This paper will measure your ability to compare texts, contrast texts, defend an argument, discriminate between strengths and weaknesses of a text, and support your point of view.

Assignment Five: Group Project & Individual Paper

Details for the group project will be distributed later in the semester. Some basics: you will participate in a group project and make a presentation during the last week of class. Each student will also write a paper that explains the presentation’s analysis and proposals.

This project will evaluate your ability to compile evidence, create a presentation, devise a plan, explain that plan, and tell the audience of your solution to a problem.

Schedule

Wed, Sept 4

  • Nothing due Distribute and discuss syllabus
  • Apocalypse activity
  • Take home: genre list handout to complete

Thurs, Sept 5

  • Completed genre list
  • Pre-assumptions discussion about the Apocalypse: do American audiences care about this? Why or why not? How much do you already know about this genre?
  • Using Google Docs for class

Fri, Sept 6

  • Read “The People of Sand and Slag” by Paolo Bacigalupi
  • Be prepared for a short quiz over the reading
  • Submit a document titled with your last name and the words “sample submission” to Moodle before class, using Google Docs (ex: “Smith Sample Submission”)
  • Aspects of the Apocalypse: Loss of humanity; the future; science fiction; when will the world end?

Mon, Sept 9

  • Read “The Walking Dead” excerpt
  • Turn in RJ #1 via Moodle (Google Docs) before class
  • Aspects of the Apocalypse: Monsters & Creatures
  • Discuss prevalence of monsters and creatures in apocalyptic literature. Watch movie trailers for Warm Bodies and other zombie/creature movies.

Wed, Sept 11

  • Read: Excerpt from the book of Revelation and 2 analysis documents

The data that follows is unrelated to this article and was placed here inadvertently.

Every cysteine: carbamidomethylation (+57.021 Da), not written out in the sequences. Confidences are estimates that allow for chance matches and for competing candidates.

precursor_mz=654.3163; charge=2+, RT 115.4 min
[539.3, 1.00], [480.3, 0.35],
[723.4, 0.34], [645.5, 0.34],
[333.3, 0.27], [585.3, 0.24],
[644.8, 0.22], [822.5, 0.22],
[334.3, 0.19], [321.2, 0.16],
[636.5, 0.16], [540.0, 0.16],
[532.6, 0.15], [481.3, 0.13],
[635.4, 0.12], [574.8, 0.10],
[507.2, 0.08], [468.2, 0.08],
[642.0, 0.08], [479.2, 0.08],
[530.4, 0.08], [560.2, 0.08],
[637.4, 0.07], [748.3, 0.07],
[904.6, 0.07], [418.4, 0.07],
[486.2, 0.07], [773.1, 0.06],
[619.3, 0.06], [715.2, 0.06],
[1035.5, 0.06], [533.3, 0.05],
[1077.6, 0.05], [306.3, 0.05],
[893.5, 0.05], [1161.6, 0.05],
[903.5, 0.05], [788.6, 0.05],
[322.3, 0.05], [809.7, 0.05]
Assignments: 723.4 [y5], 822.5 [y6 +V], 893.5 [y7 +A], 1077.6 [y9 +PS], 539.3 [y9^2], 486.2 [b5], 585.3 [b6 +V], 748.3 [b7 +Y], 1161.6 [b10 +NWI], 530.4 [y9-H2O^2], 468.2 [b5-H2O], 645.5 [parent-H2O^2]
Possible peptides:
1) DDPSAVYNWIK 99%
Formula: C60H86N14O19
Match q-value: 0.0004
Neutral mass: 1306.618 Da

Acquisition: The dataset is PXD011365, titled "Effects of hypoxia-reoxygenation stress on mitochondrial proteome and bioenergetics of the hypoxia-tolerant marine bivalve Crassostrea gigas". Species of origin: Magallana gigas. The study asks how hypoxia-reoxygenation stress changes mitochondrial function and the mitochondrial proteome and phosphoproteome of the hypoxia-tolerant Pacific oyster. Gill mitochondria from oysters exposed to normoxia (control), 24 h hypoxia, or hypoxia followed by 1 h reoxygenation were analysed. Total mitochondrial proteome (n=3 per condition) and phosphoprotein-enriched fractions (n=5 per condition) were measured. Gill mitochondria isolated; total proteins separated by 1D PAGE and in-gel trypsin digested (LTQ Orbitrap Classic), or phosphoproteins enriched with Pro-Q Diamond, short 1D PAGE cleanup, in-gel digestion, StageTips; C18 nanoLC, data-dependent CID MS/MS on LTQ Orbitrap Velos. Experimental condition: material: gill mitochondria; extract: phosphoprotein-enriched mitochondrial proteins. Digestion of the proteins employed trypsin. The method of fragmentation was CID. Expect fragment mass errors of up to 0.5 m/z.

• Be prepared for a short quiz over the reading
  • Aspects of the Apocalypse: Religion
  • Discuss religious and spiritual elements of the Apocalypse, including the Left Behind books and movies.

Thurs, Sept 12

  • Read Oryx & Crake excerpt by Margaret Atwood
  • Be prepared for a short quiz over the reading
  • Aspects of the Apocalypse: Disease
  • Discuss the idea that the end of the world will happen because of disease or an epidemic. Watch Children of Men and Contagion trailers.

Fri, Sept 13

  • Read “Barackalypse”
  • Be prepared for a short quiz over the reading Aspects of the Apocalypse: Survival
  • Discuss real-life apocalypse survivalists like Doomsday Preppers.

Mon, Sept 16

  • Read “Journey’s ‘Don’t Stop Believing’…” poem, Adventure Time article on The Nerdy Feminist, and “Can’t Have No Dirty Dead” at Pajiba.com
  • Turn in RJ #2 via Moodle (Google Docs) before class Aspects of the Apocalypse: Social Issues
  • Discuss how race, gender, poverty, war, etc. are represented in apocalyptic storytelling

Wed, Sept 18

  • No work due
  • Introduce Essay #1
  • Five Paragraph Essay Format & introductions
  • Create list of Apocalyptic characteristics

Thurs, Sept 19

  • No work due
  • Thesis statements & Forecasts

Fri, Sept 20

  • Draft #1 of Essay #1–submit via Moodle (Google Docs) before class
  • Body Paragraphs, Transitions, and Conclusions
  • Sign up for long-distance conferences

Mon, Sept 23 -Fri, Sept 27

  • Class does not meet this week.
  • Instead, you will meet with Prof. Ranfeld via long-distance conferences based on schedule. Missing your conference counts as an absence.

Mon, Sept 30

  • Revision of Essay #1, submitted via Moodle (Google Docs) before class
  • Exam: 5 paragraph essay format (test covers the structure of a 5 paragraph essay and will ask you to identify types of sentences)
  • After the exam: Introduce Essay #2 (The Rhetorical Situation)

Wed, Oct 2 – Thurs, Oct 3

  • No work due
  • Movie Days 1 & 2 (work on notetaking worksheet)

Fri, Oct 4

  • No work due Movie Day 3
  • Turn in notetaking worksheet after the movie
  • Begin discussion
  • Request your movie choice for Essay #2

Mon, Oct 7

Wed, Oct 9

Thurs, Oct 10

  • Read Doctor Who rhetorical analysis essay
  • Discuss Rhetorical situation for movies, using The Avengers as an example

Fri, Oct 11

  • Watch your movie by today’s class and complete the notetaking worksheet
  • Discuss films and organize paper.
  • Review requirements for Essay #2.

Mon, Oct 14